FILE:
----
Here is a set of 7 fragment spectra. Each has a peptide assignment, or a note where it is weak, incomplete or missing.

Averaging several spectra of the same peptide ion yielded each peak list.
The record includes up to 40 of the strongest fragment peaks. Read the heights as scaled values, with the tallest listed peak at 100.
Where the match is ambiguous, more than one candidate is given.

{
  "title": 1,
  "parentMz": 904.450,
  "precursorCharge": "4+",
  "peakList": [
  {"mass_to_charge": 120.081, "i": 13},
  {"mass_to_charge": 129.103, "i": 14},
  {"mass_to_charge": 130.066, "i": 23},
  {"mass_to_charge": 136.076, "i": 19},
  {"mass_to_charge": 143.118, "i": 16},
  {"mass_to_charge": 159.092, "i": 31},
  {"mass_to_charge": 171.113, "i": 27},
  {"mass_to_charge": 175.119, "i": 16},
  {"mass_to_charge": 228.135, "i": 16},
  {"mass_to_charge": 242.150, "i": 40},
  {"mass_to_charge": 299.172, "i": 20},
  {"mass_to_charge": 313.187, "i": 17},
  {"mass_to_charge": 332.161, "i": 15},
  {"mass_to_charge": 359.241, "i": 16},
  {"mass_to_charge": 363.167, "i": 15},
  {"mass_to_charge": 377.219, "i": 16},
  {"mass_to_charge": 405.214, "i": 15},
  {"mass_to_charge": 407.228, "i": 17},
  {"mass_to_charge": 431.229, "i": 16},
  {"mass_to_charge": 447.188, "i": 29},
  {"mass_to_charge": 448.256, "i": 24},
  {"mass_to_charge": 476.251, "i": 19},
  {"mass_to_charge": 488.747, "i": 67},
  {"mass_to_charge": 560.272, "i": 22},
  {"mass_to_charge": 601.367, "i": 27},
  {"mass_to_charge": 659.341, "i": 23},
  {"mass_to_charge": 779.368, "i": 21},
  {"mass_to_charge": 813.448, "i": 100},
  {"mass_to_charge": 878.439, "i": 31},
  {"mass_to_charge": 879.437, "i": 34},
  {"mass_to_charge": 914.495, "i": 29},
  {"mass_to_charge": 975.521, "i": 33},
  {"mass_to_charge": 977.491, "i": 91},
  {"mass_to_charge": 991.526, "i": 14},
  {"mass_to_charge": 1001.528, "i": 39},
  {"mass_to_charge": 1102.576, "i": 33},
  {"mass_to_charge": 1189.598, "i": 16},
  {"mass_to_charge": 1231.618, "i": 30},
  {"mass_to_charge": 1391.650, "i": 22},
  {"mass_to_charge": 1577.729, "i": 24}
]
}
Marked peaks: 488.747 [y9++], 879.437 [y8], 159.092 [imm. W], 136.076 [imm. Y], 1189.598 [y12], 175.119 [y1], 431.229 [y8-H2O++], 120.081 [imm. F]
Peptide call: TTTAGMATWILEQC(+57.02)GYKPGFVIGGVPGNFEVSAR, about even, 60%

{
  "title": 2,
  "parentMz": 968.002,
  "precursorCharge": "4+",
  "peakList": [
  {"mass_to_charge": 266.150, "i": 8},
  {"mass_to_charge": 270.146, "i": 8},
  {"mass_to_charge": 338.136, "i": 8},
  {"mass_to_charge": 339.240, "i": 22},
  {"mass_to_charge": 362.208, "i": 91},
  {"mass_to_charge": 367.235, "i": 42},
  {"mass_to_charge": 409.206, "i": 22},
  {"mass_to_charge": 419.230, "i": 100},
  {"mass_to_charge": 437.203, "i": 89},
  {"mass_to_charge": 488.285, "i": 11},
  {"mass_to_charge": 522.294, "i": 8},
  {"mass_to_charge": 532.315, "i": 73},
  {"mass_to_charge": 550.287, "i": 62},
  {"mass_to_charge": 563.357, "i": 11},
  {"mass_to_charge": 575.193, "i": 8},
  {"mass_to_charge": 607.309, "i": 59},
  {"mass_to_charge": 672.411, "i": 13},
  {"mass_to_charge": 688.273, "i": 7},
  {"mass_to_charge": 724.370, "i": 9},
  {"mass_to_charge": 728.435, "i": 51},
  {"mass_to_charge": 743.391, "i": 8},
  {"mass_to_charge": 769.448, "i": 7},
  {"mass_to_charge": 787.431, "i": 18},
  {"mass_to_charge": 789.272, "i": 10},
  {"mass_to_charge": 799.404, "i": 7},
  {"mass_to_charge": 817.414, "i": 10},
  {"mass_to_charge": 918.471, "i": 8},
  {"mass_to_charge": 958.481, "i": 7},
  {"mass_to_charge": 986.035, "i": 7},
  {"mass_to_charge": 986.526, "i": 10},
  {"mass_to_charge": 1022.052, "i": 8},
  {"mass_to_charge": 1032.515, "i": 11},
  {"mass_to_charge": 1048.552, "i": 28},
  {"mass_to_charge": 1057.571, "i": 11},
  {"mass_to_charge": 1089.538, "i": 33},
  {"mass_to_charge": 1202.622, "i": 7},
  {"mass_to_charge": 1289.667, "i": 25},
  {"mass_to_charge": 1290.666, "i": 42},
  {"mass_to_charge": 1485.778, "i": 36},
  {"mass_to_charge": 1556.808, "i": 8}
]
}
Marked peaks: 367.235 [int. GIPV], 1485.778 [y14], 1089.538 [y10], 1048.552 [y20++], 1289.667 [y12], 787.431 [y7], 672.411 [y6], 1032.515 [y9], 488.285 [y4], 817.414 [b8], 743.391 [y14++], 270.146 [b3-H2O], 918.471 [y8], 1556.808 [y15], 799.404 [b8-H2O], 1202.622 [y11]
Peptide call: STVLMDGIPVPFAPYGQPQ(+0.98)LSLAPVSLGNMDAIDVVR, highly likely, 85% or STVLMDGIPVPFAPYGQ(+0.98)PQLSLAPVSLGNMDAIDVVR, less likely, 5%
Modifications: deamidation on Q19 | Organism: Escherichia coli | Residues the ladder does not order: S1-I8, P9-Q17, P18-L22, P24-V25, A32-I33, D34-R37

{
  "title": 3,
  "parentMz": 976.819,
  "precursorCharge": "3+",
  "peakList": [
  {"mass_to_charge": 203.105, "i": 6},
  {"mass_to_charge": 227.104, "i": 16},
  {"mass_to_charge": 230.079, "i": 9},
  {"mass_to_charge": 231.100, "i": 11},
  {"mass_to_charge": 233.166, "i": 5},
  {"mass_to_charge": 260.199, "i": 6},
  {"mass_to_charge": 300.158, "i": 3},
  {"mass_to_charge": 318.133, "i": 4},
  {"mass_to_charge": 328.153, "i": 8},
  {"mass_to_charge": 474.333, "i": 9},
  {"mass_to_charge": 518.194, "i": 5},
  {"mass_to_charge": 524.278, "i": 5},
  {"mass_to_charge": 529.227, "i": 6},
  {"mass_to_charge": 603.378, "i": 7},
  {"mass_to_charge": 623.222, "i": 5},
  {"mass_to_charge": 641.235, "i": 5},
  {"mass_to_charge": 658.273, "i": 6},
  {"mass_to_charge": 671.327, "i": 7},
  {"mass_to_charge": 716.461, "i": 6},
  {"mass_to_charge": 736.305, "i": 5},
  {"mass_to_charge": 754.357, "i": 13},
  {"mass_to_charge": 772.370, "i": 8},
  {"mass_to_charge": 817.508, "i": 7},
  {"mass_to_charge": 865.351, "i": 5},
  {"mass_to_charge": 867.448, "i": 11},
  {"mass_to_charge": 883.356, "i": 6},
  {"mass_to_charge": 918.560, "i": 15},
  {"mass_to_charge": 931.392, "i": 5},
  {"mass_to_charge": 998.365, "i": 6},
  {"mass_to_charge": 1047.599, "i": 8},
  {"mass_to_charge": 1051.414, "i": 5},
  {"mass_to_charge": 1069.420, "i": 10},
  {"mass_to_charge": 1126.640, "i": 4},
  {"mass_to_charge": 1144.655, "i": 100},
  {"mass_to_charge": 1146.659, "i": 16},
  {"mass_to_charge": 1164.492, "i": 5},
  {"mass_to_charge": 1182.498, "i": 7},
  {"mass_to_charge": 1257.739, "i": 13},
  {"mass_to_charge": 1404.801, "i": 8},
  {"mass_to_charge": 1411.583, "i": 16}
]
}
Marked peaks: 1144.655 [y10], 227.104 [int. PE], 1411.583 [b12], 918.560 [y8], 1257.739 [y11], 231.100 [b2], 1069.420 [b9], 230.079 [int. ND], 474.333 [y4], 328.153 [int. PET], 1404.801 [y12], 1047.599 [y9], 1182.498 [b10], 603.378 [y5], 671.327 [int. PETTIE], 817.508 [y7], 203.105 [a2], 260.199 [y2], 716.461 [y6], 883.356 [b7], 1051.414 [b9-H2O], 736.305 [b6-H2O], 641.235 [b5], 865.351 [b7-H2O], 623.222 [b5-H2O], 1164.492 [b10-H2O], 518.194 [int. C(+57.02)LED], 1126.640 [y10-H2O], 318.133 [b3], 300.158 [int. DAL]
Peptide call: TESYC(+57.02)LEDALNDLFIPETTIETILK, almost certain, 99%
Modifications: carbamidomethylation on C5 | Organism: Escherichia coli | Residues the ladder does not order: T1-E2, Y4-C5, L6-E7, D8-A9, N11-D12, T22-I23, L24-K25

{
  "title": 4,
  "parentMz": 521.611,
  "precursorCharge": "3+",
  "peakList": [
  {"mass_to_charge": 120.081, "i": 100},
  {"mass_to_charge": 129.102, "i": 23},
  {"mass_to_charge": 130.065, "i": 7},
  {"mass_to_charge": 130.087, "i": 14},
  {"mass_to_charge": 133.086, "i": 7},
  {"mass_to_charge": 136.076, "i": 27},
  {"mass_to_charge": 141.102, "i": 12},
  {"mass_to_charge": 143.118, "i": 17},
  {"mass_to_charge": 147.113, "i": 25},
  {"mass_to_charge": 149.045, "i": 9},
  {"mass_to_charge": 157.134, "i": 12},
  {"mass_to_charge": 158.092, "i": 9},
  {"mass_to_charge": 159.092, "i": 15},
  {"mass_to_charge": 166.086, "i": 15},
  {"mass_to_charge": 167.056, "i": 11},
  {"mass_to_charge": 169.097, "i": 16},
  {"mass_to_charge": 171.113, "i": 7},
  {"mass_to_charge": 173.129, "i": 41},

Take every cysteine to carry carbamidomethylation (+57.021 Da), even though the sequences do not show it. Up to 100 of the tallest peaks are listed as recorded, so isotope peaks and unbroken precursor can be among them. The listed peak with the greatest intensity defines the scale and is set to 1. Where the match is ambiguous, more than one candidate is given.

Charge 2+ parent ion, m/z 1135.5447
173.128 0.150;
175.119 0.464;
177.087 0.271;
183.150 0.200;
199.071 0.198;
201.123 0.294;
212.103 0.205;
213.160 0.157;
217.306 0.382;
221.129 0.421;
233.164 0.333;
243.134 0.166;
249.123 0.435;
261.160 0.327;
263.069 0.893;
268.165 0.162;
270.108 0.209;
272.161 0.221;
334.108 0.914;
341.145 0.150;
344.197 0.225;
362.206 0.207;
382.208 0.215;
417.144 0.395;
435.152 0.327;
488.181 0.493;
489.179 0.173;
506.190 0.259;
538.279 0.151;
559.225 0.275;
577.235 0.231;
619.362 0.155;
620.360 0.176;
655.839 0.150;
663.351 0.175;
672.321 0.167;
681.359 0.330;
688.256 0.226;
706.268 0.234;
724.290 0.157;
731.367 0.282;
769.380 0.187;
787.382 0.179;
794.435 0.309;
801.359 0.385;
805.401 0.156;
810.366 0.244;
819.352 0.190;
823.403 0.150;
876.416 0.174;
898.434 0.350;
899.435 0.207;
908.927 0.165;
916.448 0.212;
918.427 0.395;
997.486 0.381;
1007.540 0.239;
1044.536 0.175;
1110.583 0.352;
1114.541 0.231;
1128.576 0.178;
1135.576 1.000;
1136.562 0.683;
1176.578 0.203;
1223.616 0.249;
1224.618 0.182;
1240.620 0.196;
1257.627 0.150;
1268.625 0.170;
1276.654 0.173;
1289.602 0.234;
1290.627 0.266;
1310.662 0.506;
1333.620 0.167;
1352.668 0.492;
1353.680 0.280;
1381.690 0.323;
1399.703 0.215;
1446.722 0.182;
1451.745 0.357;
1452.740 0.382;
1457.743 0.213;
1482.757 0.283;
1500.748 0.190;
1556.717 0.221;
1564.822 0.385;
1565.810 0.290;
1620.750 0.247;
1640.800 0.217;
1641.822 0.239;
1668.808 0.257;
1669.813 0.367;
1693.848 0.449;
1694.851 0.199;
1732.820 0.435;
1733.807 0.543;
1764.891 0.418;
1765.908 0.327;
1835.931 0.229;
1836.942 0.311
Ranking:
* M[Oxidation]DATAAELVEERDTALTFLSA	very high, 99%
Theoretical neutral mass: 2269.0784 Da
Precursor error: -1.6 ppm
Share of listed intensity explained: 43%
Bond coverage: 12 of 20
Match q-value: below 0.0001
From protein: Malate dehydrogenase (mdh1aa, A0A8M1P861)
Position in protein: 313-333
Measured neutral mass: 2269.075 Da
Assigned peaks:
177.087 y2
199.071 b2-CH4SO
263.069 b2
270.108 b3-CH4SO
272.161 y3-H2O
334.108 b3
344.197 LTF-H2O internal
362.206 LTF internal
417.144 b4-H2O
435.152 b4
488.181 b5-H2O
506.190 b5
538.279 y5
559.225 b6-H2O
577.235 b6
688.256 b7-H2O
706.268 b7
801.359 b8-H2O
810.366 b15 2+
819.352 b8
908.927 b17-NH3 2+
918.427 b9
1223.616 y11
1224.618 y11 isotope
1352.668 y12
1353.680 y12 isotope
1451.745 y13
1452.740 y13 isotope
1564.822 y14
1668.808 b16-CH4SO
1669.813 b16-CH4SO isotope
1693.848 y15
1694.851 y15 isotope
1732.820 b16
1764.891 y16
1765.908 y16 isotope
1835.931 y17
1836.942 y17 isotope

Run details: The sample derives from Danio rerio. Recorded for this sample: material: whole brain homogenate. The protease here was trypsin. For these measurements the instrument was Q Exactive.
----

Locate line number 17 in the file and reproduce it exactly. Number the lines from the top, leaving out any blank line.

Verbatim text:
  {"mass_to_charge": 175.119, "i": 16},